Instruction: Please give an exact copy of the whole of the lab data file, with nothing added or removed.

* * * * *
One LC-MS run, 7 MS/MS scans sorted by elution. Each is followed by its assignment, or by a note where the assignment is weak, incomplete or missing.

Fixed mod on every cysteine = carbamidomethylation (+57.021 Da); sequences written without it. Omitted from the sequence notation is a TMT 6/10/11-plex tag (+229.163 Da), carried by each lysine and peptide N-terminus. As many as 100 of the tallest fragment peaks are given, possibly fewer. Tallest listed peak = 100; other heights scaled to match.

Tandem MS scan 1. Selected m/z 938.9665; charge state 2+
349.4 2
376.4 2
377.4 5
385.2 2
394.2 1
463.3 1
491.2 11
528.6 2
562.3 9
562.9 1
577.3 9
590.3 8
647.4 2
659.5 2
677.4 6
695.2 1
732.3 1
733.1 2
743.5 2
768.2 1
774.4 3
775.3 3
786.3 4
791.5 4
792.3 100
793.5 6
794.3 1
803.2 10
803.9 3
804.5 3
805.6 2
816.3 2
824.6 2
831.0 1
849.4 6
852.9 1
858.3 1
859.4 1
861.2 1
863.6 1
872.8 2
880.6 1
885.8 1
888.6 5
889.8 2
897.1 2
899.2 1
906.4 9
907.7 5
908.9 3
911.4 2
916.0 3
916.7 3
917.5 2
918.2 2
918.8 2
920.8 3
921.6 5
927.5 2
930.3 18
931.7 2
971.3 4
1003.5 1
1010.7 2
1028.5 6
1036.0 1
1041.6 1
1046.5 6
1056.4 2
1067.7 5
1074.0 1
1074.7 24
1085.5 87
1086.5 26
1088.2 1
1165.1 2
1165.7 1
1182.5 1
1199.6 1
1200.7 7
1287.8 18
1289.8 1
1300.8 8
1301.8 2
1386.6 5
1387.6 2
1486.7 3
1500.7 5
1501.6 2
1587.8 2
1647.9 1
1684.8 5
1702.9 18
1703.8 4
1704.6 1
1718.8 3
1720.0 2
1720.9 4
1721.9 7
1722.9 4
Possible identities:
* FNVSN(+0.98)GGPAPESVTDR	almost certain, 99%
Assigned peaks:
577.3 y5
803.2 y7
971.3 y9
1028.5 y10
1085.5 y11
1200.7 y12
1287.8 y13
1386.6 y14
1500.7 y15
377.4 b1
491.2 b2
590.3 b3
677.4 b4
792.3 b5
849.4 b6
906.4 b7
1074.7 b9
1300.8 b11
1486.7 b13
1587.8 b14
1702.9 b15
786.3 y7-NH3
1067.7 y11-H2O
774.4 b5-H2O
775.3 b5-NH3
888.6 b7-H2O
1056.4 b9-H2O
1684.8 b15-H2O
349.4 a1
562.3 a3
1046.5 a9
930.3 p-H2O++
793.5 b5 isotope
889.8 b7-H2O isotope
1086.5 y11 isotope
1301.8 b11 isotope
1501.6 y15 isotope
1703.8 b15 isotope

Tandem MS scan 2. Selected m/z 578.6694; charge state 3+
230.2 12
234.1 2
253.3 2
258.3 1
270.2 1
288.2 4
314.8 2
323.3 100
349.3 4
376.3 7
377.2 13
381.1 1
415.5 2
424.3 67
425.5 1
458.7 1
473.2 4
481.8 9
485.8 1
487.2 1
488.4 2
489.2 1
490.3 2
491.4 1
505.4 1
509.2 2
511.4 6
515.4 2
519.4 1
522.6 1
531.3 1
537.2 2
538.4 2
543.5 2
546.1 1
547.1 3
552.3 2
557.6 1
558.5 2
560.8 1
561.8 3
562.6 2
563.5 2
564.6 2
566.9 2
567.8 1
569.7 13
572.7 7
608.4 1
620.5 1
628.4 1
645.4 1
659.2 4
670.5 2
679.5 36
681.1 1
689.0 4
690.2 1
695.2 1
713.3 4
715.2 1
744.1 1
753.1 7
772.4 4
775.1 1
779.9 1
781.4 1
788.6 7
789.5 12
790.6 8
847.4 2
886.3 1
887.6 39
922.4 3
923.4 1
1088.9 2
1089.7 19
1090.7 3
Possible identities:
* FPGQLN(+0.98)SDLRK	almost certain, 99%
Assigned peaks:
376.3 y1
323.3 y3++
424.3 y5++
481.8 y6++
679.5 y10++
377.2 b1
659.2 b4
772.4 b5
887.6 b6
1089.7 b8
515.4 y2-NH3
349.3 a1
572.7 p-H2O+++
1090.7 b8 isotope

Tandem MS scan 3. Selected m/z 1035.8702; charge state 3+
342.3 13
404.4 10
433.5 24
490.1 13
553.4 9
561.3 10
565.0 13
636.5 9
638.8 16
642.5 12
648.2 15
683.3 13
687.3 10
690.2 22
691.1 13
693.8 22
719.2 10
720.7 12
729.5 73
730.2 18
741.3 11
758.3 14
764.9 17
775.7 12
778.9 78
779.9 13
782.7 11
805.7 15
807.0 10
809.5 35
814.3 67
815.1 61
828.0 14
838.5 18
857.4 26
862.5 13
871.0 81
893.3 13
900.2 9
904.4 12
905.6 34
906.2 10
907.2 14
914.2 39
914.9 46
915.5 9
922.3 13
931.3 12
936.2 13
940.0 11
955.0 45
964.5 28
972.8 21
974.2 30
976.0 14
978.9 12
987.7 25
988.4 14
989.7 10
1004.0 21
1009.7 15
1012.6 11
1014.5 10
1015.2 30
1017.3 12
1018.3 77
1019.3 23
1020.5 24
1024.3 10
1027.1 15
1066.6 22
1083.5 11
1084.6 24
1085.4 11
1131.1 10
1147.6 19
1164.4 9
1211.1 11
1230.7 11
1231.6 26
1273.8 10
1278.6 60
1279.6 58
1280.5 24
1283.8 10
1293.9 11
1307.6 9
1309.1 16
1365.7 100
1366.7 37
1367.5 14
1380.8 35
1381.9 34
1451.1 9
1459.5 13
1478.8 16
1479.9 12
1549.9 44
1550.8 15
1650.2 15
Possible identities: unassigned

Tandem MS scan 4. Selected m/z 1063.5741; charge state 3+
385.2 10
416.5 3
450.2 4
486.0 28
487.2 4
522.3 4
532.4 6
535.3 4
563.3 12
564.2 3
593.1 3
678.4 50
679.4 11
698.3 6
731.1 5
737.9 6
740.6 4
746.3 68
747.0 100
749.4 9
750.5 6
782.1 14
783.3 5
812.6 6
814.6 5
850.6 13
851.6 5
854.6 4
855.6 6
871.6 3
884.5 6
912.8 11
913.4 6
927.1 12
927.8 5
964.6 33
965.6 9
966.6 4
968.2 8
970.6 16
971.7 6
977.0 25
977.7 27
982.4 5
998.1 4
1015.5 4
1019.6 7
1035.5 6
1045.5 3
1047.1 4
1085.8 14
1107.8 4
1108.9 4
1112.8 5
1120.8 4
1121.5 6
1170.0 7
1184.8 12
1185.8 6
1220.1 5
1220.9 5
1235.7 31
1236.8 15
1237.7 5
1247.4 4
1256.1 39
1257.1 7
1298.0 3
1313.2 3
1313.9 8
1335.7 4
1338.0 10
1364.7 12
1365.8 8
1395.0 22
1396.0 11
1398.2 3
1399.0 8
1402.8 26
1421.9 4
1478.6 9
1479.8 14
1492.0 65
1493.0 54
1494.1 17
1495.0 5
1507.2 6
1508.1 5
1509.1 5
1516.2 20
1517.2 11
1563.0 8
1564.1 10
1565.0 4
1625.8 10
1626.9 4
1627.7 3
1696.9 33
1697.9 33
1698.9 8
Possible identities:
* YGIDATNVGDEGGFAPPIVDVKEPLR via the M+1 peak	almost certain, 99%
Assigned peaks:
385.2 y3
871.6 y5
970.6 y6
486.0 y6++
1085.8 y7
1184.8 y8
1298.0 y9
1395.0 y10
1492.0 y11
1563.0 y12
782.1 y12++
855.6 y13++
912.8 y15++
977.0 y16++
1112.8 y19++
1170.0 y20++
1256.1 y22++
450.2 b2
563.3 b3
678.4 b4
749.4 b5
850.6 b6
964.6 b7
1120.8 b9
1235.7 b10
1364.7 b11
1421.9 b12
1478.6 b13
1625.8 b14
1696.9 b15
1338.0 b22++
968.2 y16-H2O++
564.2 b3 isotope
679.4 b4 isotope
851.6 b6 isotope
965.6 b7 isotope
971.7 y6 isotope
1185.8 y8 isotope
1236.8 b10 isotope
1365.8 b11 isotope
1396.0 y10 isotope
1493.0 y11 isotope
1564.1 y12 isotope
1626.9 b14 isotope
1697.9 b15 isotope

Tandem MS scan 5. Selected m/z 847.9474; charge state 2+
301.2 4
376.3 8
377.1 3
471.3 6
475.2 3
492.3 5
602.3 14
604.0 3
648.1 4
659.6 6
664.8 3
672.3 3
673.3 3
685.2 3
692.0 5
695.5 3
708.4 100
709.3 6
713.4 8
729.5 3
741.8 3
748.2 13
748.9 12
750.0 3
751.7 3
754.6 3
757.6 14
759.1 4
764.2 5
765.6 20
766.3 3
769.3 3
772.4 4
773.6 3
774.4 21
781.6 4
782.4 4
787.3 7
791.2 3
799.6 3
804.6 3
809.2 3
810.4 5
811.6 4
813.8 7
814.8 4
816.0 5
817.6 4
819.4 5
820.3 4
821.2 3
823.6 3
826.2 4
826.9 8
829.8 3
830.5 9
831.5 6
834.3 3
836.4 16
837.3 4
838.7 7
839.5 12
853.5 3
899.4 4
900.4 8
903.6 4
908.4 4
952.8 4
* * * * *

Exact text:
One LC-MS run, 7 MS/MS scans sorted by elution. Each is followed by its assignment, or by a note where the assignment is weak, incomplete or missing.

Fixed mod on every cysteine = carbamidomethylation (+57.021 Da); sequences written without it. Omitted from the sequence notation is a TMT 6/10/11-plex tag (+229.163 Da), carried by each lysine and peptide N-terminus. As many as 100 of the tallest fragment peaks are given, possibly fewer. Tallest listed peak = 100; other heights scaled to match.

Tandem MS scan 1. Selected m/z 938.9665; charge state 2+
349.4 2
376.4 2
377.4 5
385.2 2
394.2 1
463.3 1
491.2 11
528.6 2
562.3 9
562.9 1
577.3 9
590.3 8
647.4 2
659.5 2
677.4 6
695.2 1
732.3 1
733.1 2
743.5 2
768.2 1
774.4 3
775.3 3
786.3 4
791.5 4
792.3 100
793.5 6
794.3 1
803.2 10
803.9 3
804.5 3
805.6 2
816.3 2
824.6 2
831.0 1
849.4 6
852.9 1
858.3 1
859.4 1
861.2 1
863.6 1
872.8 2
880.6 1
885.8 1
888.6 5
889.8 2
897.1 2
899.2 1
906.4 9
907.7 5
908.9 3
911.4 2
916.0 3
916.7 3
917.5 2
918.2 2
918.8 2
920.8 3
921.6 5
927.5 2
930.3 18
931.7 2
971.3 4
1003.5 1
1010.7 2
1028.5 6
1036.0 1
1041.6 1
1046.5 6
1056.4 2
1067.7 5
1074.0 1
1074.7 24
1085.5 87
1086.5 26
1088.2 1
1165.1 2
1165.7 1
1182.5 1
1199.6 1
1200.7 7
1287.8 18
1289.8 1
1300.8 8
1301.8 2
1386.6 5
1387.6 2
1486.7 3
1500.7 5
1501.6 2
1587.8 2
1647.9 1
1684.8 5
1702.9 18
1703.8 4
1704.6 1
1718.8 3
1720.0 2
1720.9 4
1721.9 7
1722.9 4
Possible identities:
* FNVSN(+0.98)GGPAPESVTDR	almost certain, 99%
Assigned peaks:
577.3 y5
803.2 y7
971.3 y9
1028.5 y10
1085.5 y11
1200.7 y12
1287.8 y13
1386.6 y14
1500.7 y15
377.4 b1
491.2 b2
590.3 b3
677.4 b4
792.3 b5
849.4 b6
906.4 b7
1074.7 b9
1300.8 b11
1486.7 b13
1587.8 b14
1702.9 b15
786.3 y7-NH3
1067.7 y11-H2O
774.4 b5-H2O
775.3 b5-NH3
888.6 b7-H2O
1056.4 b9-H2O
1684.8 b15-H2O
349.4 a1
562.3 a3
1046.5 a9
930.3 p-H2O++
793.5 b5 isotope
889.8 b7-H2O isotope
1086.5 y11 isotope
1301.8 b11 isotope
1501.6 y15 isotope
1703.8 b15 isotope

Tandem MS scan 2. Selected m/z 578.6694; charge state 3+
230.2 12
234.1 2
253.3 2
258.3 1
270.2 1
288.2 4
314.8 2
323.3 100
349.3 4
376.3 7
377.2 13
381.1 1
415.5 2
424.3 67
425.5 1
458.7 1
473.2 4
481.8 9
485.8 1
487.2 1
488.4 2
489.2 1
490.3 2
491.4 1
505.4 1
509.2 2
511.4 6
515.4 2
519.4 1
522.6 1
531.3 1
537.2 2
538.4 2
543.5 2
546.1 1
547.1 3
552.3 2
557.6 1
558.5 2
560.8 1
561.8 3
562.6 2
563.5 2
564.6 2
566.9 2
567.8 1
569.7 13
572.7 7
608.4 1
620.5 1
628.4 1
645.4 1
659.2 4
670.5 2
679.5 36
681.1 1
689.0 4
690.2 1
695.2 1
713.3 4
715.2 1
744.1 1
753.1 7
772.4 4
775.1 1
779.9 1
781.4 1
788.6 7
789.5 12
790.6 8
847.4 2
886.3 1
887.6 39
922.4 3
923.4 1
1088.9 2
1089.7 19
1090.7 3
Possible identities:
* FPGQLN(+0.98)SDLRK	almost certain, 99%
Assigned peaks:
376.3 y1
323.3 y3++
424.3 y5++
481.8 y6++
679.5 y10++
377.2 b1
659.2 b4
772.4 b5
887.6 b6
1089.7 b8
515.4 y2-NH3
349.3 a1
572.7 p-H2O+++
1090.7 b8 isotope

Tandem MS scan 3. Selected m/z 1035.8702; charge state 3+
342.3 13
404.4 10
433.5 24
490.1 13
553.4 9
561.3 10
565.0 13
636.5 9
638.8 16
642.5 12
648.2 15
683.3 13
687.3 10
690.2 22
691.1 13
693.8 22
719.2 10
720.7 12
729.5 73
730.2 18
741.3 11
758.3 14
764.9 17
775.7 12
778.9 78
779.9 13
782.7 11
805.7 15
807.0 10
809.5 35
814.3 67
815.1 61
828.0 14
838.5 18
857.4 26
862.5 13
871.0 81
893.3 13
900.2 9
904.4 12
905.6 34
906.2 10
907.2 14
914.2 39
914.9 46
915.5 9
922.3 13
931.3 12
936.2 13
940.0 11
955.0 45
964.5 28
972.8 21
974.2 30
976.0 14
978.9 12
987.7 25
988.4 14
989.7 10
1004.0 21
1009.7 15
1012.6 11
1014.5 10
1015.2 30
1017.3 12
1018.3 77
1019.3 23
1020.5 24
1024.3 10
1027.1 15
1066.6 22
1083.5 11
1084.6 24
1085.4 11
1131.1 10
1147.6 19
1164.4 9
1211.1 11
1230.7 11
1231.6 26
1273.8 10
1278.6 60
1279.6 58
1280.5 24
1283.8 10
1293.9 11
1307.6 9
1309.1 16
1365.7 100
1366.7 37
1367.5 14
1380.8 35
1381.9 34
1451.1 9
1459.5 13
1478.8 16
1479.9 12
1549.9 44
1550.8 15
1650.2 15
Possible identities: unassigned

Tandem MS scan 4. Selected m/z 1063.5741; charge state 3+
385.2 10
416.5 3
450.2 4
486.0 28
487.2 4
522.3 4
532.4 6
535.3 4
563.3 12
564.2 3
593.1 3
678.4 50
679.4 11
698.3 6
731.1 5
737.9 6
740.6 4
746.3 68
747.0 100
749.4 9
750.5 6
782.1 14
783.3 5
812.6 6
814.6 5
850.6 13
851.6 5
854.6 4
855.6 6
871.6 3
884.5 6
912.8 11
913.4 6
927.1 12
927.8 5
964.6 33
965.6 9
966.6 4
968.2 8
970.6 16
971.7 6
977.0 25
977.7 27
982.4 5
998.1 4
1015.5 4
1019.6 7
1035.5 6
1045.5 3
1047.1 4
1085.8 14
1107.8 4
1108.9 4
1112.8 5
1120.8 4
1121.5 6
1170.0 7
1184.8 12
1185.8 6
1220.1 5
1220.9 5
1235.7 31
1236.8 15
1237.7 5
1247.4 4
1256.1 39
1257.1 7
1298.0 3
1313.2 3
1313.9 8
1335.7 4
1338.0 10
1364.7 12
1365.8 8
1395.0 22
1396.0 11
1398.2 3
1399.0 8
1402.8 26
1421.9 4
1478.6 9
1479.8 14
1492.0 65
1493.0 54
1494.1 17
1495.0 5
1507.2 6
1508.1 5
1509.1 5
1516.2 20
1517.2 11
1563.0 8
1564.1 10
1565.0 4
1625.8 10
1626.9 4
1627.7 3
1696.9 33
1697.9 33
1698.9 8
Possible identities:
* YGIDATNVGDEGGFAPPIVDVKEPLR via the M+1 peak	almost certain, 99%
Assigned peaks:
385.2 y3
871.6 y5
970.6 y6
486.0 y6++
1085.8 y7
1184.8 y8
1298.0 y9
1395.0 y10
1492.0 y11
1563.0 y12
782.1 y12++
855.6 y13++
912.8 y15++
977.0 y16++
1112.8 y19++
1170.0 y20++
1256.1 y22++
450.2 b2
563.3 b3
678.4 b4
749.4 b5
850.6 b6
964.6 b7
1120.8 b9
1235.7 b10
1364.7 b11
1421.9 b12
1478.6 b13
1625.8 b14
1696.9 b15
1338.0 b22++
968.2 y16-H2O++
564.2 b3 isotope
679.4 b4 isotope
851.6 b6 isotope
965.6 b7 isotope
971.7 y6 isotope
1185.8 y8 isotope
1236.8 b10 isotope
1365.8 b11 isotope
1396.0 y10 isotope
1493.0 y11 isotope
1564.1 y12 isotope
1626.9 b14 isotope
1697.9 b15 isotope

Tandem MS scan 5. Selected m/z 847.9474; charge state 2+
301.2 4
376.3 8
377.1 3
471.3 6
475.2 3
492.3 5
602.3 14
604.0 3
648.1 4
659.6 6
664.8 3
672.3 3
673.3 3
685.2 3
692.0 5
695.5 3
708.4 100
709.3 6
713.4 8
729.5 3
741.8 3
748.2 13
748.9 12
750.0 3
751.7 3
754.6 3
757.6 14
759.1 4
764.2 5
765.6 20
766.3 3
769.3 3
772.4 4
773.6 3
774.4 21
781.6 4
782.4 4
787.3 7
791.2 3
799.6 3
804.6 3
809.2 3
810.4 5
811.6 4
813.8 7
814.8 4
816.0 5
817.6 4
819.4 5
820.3 4
821.2 3
823.6 3
826.2 4
826.9 8
829.8 3
830.5 9
831.5 6
834.3 3
836.4 16
837.3 4
838.7 7
839.5 12
853.5 3
899.4 4
900.4 8
903.6 4
908.4 4
952.8 4